Of Egyptian bureaucracy and birth certificates

2 Feb

Learning to be a father, with all the requisite tasks of changing diapers, feeding, bathing, holding, putting to sleep, indoctrinating with tales of Notre Dame football and Braves baseball, etc., has been my first great adventure this week. My second great adventure was tackling the Great Egyptian Bureaucracy to get Finn a birth certificate and make him, Pinocchio-like, a real little boy. Fortunately, I was joined in my adventure by our friend Clay, who’s here studying Arabic — it’s a good thing he came, or I would have been totally lost.

First off, we went to El Nada Hospital, where he was born, to get a notification of birth, which actually was pretty easy. Then we had to go to the district office of the Ministry of Health, which was about a half kilometer away, down a little side street (unlabeled, of course). After asking for directions from the woman selling herbs and onions on the side of the road, we found the building, a dilapidated villa-turned-government-office, with five or six rooms all shooting off the central entryway. There was no reception desk, and no one seemed to care we were there, so we had to go door to door asking where to go. Finally, a woman, practically drowning in a pile of loose papers, motioned us over, looked at my forms, and said I needed two copies of Melissa’s passport. So we grabbed a taxi, raced home, Clay met Finn, and we raced back to the office. It was 1:30 by now, perilously close to the 2:00 closing time — yes, government offices are open from 9 to 2 — but fortunately everyone was still there.

We reapproached the woman, who promptly sent us down the road, apparently (this was all lost to me in a flurry of Arabic) to get more forms — exactly from where or whom she didn’t say. So we wandered around for a few minutes, and didn’t see anything like another government office where one might acquire forms, then went back and asked again. Another guy took us to a copy shop a few doors down, where the owner, after going back and forth with Clay about whether or not we had two copies of our passports, reached under the counter and gave us two photocopied forms. (Of course, why didn’t I think of getting my official government documents at the local Kinko’s?) I had to pay 25 Egyptian pounds for some stamps of unknown purpose, which mysteriously appeared in a folded-up piece of paper, then we headed back to the Ministry of Health yet again.

The woman seemed satisfied now that we had everything in order, and started to fill out the forms. That is, until we got to the baby’s name. She couldn’t for the life of her understand why he wasn’t being named Patrick, at least as a middle name, since Egyptian children take their father’s name as a matter of course. We (rather, Clay) explained that things are different in America, at which point she sent us over to the director to discuss such a ludicrous notion. So we tramped across the hall to his office, decorated with an oversized and very stern-looking portrait of President Mubarak (I got sort of a “Big Brother is watching” feeling) and featuring a TV playing Egyptian soap operas that the director occasionally glanced up at. He was actually quite friendly and helpful, and his English was pretty good (certainly better than my Arabic). He looked at the form and decided to start over, grabbing another couple of copies out of his filing cabinet. (So why exactly did we have to go to Mohamed’s Copy Shop and Government Document Emporium?)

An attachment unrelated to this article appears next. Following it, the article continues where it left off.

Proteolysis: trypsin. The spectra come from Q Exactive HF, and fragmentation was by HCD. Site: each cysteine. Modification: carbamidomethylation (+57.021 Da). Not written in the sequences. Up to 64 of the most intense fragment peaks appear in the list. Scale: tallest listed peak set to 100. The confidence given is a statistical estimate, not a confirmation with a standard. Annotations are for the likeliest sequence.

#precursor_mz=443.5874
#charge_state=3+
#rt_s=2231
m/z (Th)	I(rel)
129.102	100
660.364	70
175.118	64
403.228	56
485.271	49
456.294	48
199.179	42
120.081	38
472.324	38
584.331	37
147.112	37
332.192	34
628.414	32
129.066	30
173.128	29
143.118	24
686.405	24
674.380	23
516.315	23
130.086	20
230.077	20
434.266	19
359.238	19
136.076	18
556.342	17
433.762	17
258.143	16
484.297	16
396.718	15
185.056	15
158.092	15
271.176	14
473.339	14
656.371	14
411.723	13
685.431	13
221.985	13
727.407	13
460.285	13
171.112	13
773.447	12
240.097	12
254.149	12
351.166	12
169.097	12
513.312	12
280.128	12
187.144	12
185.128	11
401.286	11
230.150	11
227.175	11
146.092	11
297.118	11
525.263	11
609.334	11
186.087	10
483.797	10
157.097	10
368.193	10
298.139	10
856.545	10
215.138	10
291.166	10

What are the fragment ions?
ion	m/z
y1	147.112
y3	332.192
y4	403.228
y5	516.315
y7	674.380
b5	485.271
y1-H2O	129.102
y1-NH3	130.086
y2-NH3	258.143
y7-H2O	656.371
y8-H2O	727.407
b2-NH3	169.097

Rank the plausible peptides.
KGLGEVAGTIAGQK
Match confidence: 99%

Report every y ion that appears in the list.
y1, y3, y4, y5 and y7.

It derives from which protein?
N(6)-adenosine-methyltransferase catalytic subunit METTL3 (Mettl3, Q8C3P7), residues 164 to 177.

All the forms had to be in Arabic (the official language of Egypt), so after much negotiation, we settled on an Arabic transliteration of Finn Javier Mason…which ends up sounding more like “Feen Hafeer Mason.” When it was all done to everyone’s satisfaction, he plastered the green certificate with red stamps and sent us on our merry way, and now Finn (or Feen) can say he has a cool-looking Egyptian birth certificate. (Or so we think…it’s all in Arabic, so for all I know we signed him up for military service or sold his soul to the devil or something like that.)


7 Responses to “Of Egyptian bureaucracy and birth certificates”

  1. Javi (not the brother) February 2, 2008 at 12:58 pm #

    The Braves? Come on, Patrick. Don’t strip the kid of hope less than a month into his life. Isn’t Melissa a fan of some organization with a chance? The Nationals maybe? How ’bout the Padres!?

    Of course, you can’t go wrong with Boston!

  2. mom February 2, 2008 at 6:40 pm #

    How about posting some new photos of Feen Hafeer Shallah Paatreek Mason? Perhaps with his little galabeya & head covering/dishtowel?

  3. jeff carrier February 2, 2008 at 9:42 pm #

    First off, you can go very wrong with Boston. Secondly, I’m sure Finn will do fine in whatever service you signed up for. Or hopefully will be out of the country before he has to serve. Best of luck Indiana Mason, adventurer of Egypt.

  4. Melissa February 2, 2008 at 10:30 pm #

    Sorry guys, with the spotty internet service, it’s going to be impossible to post pictures until they’ve fixed everything. We’re hearing it’ll be fixed within 10 days, inshallah. In the meantime, we can access the blog (obviously) but have only been able to get into our e-mail once or twice in the last few days and our Skype isn’t working. We’re taking lots of pictures and will put up more when things are better.

  5. Uncle Hafee (the brother) February 4, 2008 at 2:30 am #

    Nice.. what an ordeal.

  6. Non-Arab Arab February 4, 2008 at 5:00 am #

    I have to say, I am impressed you got it in one day!

  7. Deeana March 13, 2016 at 4:17 am #


    I realize this an old post. However I have a question. My husband and I recently had a baby in Egypt and we are having difficulties getting a birth certificate for the baby.
    Did you need to get your passports translated? Also did you need to show them your marriage license?

    Kind regards,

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